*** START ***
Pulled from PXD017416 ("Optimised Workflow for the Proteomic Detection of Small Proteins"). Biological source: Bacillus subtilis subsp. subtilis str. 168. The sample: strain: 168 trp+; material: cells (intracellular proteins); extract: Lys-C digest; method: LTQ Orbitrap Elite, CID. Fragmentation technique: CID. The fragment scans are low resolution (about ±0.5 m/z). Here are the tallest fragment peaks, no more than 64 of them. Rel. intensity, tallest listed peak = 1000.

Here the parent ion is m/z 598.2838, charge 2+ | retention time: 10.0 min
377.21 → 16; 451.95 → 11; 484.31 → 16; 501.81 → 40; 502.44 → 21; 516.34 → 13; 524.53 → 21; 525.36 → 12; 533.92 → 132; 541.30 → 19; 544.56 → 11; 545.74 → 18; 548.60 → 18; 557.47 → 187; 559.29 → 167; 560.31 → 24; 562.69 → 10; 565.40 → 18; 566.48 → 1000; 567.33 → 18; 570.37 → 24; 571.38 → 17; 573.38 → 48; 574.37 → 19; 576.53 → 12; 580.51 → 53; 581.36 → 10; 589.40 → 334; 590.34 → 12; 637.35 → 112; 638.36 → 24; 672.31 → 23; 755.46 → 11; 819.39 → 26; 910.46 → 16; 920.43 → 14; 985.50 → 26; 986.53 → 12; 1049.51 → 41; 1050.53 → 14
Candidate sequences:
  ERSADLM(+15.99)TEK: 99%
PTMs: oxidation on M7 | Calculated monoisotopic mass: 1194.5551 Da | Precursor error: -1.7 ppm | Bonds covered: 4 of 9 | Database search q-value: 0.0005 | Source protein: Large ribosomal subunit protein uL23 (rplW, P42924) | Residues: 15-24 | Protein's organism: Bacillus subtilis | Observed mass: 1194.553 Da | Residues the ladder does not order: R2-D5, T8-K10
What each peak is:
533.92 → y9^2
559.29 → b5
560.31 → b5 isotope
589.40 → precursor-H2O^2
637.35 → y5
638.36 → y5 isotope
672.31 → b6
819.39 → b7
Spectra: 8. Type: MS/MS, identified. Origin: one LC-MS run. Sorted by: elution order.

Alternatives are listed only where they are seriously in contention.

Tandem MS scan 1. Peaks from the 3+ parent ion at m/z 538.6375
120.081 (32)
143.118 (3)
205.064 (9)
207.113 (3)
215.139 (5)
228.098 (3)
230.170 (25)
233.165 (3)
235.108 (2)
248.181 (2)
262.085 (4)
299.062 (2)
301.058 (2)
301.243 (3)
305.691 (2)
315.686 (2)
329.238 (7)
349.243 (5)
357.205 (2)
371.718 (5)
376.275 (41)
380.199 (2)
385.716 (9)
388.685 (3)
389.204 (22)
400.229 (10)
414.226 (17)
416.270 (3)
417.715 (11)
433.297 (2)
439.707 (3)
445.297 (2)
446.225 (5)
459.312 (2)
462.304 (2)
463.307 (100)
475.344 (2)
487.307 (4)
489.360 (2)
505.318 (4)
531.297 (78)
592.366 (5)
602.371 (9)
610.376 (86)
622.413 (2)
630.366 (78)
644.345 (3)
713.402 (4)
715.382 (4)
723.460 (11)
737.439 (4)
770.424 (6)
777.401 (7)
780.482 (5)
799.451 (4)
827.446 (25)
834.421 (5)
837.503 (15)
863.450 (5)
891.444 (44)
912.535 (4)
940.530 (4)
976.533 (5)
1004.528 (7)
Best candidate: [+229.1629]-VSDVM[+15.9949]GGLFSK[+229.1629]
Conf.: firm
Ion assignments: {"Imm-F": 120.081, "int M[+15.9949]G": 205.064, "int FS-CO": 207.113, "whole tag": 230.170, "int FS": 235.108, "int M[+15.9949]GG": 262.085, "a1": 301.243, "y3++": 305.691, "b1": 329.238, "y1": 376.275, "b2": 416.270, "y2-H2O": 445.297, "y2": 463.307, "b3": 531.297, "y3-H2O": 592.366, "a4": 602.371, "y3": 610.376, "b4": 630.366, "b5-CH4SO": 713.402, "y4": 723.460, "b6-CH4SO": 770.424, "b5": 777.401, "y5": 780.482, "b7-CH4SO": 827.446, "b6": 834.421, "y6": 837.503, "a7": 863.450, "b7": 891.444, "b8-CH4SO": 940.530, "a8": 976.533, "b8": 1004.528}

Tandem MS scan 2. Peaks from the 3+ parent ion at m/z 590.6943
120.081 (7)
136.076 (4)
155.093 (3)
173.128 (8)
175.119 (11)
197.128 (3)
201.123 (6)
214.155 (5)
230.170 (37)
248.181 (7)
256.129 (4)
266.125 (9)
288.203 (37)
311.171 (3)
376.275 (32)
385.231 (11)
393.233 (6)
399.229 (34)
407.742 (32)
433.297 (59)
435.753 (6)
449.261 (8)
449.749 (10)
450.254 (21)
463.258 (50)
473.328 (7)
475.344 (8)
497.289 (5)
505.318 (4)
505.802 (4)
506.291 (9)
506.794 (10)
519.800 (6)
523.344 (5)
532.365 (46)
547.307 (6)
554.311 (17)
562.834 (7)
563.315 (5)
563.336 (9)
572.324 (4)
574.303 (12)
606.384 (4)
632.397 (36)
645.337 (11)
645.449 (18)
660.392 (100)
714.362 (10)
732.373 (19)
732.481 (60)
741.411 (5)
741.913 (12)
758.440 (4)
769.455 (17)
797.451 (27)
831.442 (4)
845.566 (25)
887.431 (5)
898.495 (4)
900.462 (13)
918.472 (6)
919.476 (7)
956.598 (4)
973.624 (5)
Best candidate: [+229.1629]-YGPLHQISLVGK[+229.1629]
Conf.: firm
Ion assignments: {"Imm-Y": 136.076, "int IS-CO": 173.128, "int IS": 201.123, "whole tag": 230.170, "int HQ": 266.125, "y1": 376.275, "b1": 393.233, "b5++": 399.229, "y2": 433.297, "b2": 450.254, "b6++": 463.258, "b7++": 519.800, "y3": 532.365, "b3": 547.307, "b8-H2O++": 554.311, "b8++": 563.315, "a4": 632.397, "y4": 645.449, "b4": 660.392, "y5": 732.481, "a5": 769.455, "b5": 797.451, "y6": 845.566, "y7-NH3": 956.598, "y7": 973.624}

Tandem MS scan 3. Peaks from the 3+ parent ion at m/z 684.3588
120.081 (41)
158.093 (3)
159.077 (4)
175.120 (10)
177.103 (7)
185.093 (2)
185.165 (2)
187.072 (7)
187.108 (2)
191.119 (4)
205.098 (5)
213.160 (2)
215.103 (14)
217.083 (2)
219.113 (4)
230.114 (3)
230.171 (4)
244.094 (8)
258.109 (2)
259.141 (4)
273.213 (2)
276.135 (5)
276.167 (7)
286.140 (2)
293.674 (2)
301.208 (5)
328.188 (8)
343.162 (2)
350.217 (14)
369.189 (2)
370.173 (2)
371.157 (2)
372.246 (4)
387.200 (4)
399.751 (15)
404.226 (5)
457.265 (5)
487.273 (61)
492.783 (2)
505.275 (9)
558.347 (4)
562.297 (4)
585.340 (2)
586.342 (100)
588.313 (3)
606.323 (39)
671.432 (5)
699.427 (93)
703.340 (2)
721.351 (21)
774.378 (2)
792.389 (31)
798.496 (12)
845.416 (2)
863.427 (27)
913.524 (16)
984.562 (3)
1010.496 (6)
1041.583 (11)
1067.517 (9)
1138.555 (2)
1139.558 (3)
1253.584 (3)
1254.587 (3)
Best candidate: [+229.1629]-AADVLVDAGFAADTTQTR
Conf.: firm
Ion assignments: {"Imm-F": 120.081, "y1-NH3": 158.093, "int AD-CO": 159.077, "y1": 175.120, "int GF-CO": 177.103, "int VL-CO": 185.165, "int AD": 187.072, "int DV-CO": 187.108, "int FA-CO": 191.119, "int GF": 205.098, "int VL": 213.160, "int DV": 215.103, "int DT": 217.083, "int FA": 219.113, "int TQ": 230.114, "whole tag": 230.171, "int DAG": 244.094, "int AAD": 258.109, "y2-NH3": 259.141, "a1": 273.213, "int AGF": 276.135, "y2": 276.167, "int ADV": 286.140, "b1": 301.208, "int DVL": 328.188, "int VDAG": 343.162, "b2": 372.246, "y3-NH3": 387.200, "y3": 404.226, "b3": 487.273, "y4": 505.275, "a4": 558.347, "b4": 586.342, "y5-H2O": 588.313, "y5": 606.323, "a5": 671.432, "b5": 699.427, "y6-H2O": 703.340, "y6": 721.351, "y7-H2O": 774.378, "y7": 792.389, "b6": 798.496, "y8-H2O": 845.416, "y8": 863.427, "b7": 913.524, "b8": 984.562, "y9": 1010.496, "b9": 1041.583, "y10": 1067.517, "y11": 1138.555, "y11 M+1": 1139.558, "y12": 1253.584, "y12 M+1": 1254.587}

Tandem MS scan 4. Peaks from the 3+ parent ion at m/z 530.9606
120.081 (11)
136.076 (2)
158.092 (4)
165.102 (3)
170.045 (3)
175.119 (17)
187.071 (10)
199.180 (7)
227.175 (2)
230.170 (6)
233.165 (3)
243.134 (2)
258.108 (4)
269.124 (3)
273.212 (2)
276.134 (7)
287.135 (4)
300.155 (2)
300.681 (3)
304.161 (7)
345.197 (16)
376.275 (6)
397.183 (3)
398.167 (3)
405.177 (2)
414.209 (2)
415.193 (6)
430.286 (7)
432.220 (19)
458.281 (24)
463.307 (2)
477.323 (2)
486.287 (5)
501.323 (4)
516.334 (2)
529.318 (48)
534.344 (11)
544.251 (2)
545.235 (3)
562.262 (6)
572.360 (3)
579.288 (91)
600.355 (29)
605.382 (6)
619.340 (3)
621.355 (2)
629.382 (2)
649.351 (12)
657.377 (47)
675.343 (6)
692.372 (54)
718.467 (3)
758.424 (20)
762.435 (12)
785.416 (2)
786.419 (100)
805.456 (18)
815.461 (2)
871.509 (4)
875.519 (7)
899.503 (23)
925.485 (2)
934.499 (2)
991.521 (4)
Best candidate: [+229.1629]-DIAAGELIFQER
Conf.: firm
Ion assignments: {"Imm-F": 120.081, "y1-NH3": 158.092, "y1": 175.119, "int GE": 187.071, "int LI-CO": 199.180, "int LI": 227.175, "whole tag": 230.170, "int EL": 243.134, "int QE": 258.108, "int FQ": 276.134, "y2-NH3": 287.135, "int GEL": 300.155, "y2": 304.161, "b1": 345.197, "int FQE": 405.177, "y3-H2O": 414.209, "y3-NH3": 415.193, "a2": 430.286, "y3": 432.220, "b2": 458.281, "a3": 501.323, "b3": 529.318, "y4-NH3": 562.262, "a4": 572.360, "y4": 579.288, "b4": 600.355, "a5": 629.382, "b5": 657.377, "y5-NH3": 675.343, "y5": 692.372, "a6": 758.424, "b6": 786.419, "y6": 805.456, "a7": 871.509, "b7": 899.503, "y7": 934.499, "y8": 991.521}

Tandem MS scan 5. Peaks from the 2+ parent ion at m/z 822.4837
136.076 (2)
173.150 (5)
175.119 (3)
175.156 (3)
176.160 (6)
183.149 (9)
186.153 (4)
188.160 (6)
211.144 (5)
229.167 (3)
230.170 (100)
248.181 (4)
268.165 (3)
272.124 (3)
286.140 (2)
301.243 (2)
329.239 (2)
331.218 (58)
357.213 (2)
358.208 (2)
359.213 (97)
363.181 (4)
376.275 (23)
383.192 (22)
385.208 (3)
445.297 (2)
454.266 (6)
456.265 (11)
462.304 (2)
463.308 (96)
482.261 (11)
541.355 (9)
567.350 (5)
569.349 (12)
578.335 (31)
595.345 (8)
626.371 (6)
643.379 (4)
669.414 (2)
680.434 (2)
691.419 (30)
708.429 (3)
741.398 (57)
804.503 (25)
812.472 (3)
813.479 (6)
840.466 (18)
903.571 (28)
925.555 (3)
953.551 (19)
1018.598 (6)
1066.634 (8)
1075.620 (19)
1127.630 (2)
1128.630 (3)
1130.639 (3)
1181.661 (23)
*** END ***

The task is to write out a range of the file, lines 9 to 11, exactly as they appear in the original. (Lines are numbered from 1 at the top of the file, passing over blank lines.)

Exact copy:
559.29 → b5
560.31 → b5 isotope
589.40 → precursor-H2O^2